“The End of Life is About Living, Not Dying”



The seminar was about how a donor can make a gift to the Visiting Nurse Association & Hospice Foundation utilizing a Charitable Gift Annuity to support the mission of the VNA of the Treasure Coast where the donor makes an irrevocable gift to the charity (usually cash or securities) in exchange for the VNA’s promise to pay life income to one or two life income beneficiaries.  At the death of the survivor income beneficiary, the remainder is vested 100% in the VNA.

This luncheon was not covered in the media and Mary Linn Hamilton President & CEO welcomed the opportunity to promote it; referring us to Steve Smith, VNA Director of Marketing and Communications.

Mr. Smith indicated that the point of this piece should not be on the annuity and associated tax deductions, tax brackets and rates of return (would you want to read about that?), but to “emphasize that hospice care is not about the end, but about living.”

James L. Salwitz, MD wrote in http://www.KevinMD.com on October 21, 2014 that: “Not too long ago I suggested hospice to a patient who had progressive cancer, although she likely had months to live. ‘I don’t think it is time,’ she replied, ‘hospice is for morphine.’

‘That is not how I see hospice,’ I replied, ‘I think hospice is about getting the best care and support, even if there is no real treatment for the disease. It is about living well, maybe better. Even hospice is not without hope.”

Mr. Smith pointed to the VNA website, where it indicates hospice “treats the person, not the disease.  It enables the patient to enjoy their family, friends and living in general. It is to getting loved ones to enjoy activities and to provide help with financial matters such as insurance paperwork.”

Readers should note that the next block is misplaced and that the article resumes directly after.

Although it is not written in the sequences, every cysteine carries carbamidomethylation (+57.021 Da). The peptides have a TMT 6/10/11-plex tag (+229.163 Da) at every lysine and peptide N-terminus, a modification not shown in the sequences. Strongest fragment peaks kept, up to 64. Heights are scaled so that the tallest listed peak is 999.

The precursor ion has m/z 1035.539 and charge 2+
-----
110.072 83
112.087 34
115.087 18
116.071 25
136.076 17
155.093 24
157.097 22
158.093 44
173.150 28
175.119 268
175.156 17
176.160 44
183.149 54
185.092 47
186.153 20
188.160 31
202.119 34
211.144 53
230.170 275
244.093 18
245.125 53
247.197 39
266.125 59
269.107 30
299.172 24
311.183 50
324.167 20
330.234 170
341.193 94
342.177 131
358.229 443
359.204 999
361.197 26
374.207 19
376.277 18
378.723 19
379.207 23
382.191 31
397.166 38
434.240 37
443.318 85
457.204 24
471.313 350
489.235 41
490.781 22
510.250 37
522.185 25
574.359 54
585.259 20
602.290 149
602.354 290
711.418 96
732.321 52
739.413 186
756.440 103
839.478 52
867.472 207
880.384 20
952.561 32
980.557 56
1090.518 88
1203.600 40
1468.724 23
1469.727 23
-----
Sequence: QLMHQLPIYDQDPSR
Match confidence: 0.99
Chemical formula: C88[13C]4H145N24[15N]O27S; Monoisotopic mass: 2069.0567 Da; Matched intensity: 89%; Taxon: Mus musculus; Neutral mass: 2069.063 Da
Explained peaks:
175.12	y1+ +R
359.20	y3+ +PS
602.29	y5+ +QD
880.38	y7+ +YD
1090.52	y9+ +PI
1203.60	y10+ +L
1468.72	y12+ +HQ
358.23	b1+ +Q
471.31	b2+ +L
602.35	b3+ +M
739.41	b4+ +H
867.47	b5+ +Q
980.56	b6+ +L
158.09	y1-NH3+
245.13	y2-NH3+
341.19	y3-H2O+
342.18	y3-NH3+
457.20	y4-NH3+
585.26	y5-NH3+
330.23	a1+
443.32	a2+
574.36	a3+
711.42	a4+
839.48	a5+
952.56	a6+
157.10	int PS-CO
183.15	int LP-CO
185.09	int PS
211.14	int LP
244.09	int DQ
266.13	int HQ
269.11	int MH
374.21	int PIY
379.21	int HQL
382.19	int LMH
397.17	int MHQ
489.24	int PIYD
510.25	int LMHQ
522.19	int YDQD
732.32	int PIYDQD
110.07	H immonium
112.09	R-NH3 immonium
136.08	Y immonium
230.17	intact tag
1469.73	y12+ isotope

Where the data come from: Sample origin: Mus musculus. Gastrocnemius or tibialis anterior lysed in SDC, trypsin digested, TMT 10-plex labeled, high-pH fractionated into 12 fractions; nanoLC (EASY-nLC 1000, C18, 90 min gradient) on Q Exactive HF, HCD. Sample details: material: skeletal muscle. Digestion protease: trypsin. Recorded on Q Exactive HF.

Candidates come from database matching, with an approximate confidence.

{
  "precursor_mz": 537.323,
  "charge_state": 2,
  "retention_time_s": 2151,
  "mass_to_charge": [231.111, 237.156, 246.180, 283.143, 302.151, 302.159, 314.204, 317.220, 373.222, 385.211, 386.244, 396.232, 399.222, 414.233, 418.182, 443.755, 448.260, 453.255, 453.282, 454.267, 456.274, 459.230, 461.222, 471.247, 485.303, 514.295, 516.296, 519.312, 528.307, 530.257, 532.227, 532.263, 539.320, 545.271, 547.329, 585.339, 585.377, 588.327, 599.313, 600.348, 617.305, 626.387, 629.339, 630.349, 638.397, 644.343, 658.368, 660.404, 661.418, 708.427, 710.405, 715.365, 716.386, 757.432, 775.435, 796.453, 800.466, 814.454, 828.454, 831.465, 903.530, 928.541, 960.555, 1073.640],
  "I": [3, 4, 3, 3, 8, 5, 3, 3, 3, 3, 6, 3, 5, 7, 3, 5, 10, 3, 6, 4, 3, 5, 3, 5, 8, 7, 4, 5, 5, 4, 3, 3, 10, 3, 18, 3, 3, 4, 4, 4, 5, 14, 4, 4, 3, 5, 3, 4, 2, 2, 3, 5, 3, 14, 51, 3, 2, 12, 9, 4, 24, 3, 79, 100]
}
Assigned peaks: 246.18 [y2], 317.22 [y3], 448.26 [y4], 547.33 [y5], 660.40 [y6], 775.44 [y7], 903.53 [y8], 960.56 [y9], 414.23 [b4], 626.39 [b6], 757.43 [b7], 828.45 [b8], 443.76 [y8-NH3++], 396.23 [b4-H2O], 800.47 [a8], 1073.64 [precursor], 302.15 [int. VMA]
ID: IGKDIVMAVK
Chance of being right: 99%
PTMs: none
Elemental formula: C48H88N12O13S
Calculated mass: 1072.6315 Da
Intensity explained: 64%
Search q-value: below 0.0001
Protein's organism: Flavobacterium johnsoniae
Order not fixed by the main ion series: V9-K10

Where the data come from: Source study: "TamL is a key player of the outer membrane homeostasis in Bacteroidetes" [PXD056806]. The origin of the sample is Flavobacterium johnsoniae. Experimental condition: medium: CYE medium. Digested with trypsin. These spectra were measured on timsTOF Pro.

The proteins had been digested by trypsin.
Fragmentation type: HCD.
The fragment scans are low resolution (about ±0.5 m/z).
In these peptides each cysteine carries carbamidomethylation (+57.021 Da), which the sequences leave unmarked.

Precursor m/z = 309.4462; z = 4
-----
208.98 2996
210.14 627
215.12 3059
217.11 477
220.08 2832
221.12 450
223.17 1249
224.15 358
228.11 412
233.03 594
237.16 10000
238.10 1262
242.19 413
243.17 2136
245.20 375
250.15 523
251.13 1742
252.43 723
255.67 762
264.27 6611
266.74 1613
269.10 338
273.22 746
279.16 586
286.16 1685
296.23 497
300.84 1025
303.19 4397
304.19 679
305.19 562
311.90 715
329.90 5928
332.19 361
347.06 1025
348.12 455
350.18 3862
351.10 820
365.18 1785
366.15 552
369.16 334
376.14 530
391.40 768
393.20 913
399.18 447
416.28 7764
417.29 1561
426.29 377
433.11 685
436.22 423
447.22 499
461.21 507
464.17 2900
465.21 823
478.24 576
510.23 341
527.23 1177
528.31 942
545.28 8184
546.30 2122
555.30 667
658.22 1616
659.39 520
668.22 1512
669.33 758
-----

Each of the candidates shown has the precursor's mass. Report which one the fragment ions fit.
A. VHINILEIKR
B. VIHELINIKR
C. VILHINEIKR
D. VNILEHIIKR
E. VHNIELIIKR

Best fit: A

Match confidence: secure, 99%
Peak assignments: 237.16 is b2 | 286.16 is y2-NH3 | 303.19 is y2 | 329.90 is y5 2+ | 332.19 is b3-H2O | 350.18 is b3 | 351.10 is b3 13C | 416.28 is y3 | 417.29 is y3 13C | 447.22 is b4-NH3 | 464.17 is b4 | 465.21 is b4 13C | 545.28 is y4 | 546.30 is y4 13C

The VNA hospice support team includes physicians, nurses, social workers, home health aides, therapists, counselors, the clergy and trained volunteers.  One of the main priorities of hospice care is pain management.

The VNA Hospice House is a “Home-like Haven” for the residents and their families.  It is an 11,000 sq. ft. building with 12 private bedrooms; each with their own bath, screened patio and sleeping accommodations for overnight visitors.  Each room overlook a 4.2 acre secluded garden surrounding the House.

It even features comfort therapies like massage, music, animals and aromatherapy.  It has a therapeutic spa room, children’s playroom, library, formal dining room, sleep over rooms for out-of-town guests and a master chef!

Mr. Smith said that the goal of the VNA is to have patients “utilize hospice services early in the course of their illness allowing more time to discuss goals ands create an optimal plan of care designed around patient and family issues.  We do not want people to wait to long until the end.  It is about living.”

All of us will one day face the question of when it is the right time for hospice.  On it’s web site it has an interesting post on its blog entitled “What do you want to do before you die?”

“Around the world, many people are asking themselves this same question because of the work of Candy Chang, a New Orleans-based artist. After losing a loved one and suffering from depression, Chang decided to create an interactive art project by painting the side of an abandoned house with chalkboard paint and stenciling the words “Before I die I want to _______” to allow her neighbors to anonymously reflect on their personal goals and aspirations.

Soon, this interactive project took flight, reaching global heights. Since the initial project, Before I Die walls have been constructed over 1,000 times in 70 countries and in over 35 languages. This global phenomenon not only pushes individuals to reflect on what is important to them in life, but it also paves the way for other conversations with loved ones such as what is important to you at end-of-life.”

The VNA of the Treasure Coast was recently selected one of Indian River County’s 2015 Best Places to Work by CareerSource Research Coast. The VNA’s educational programs, benefits, and associate wellness initiatives were cited as contributing factors in being selected for this honor for the sixth year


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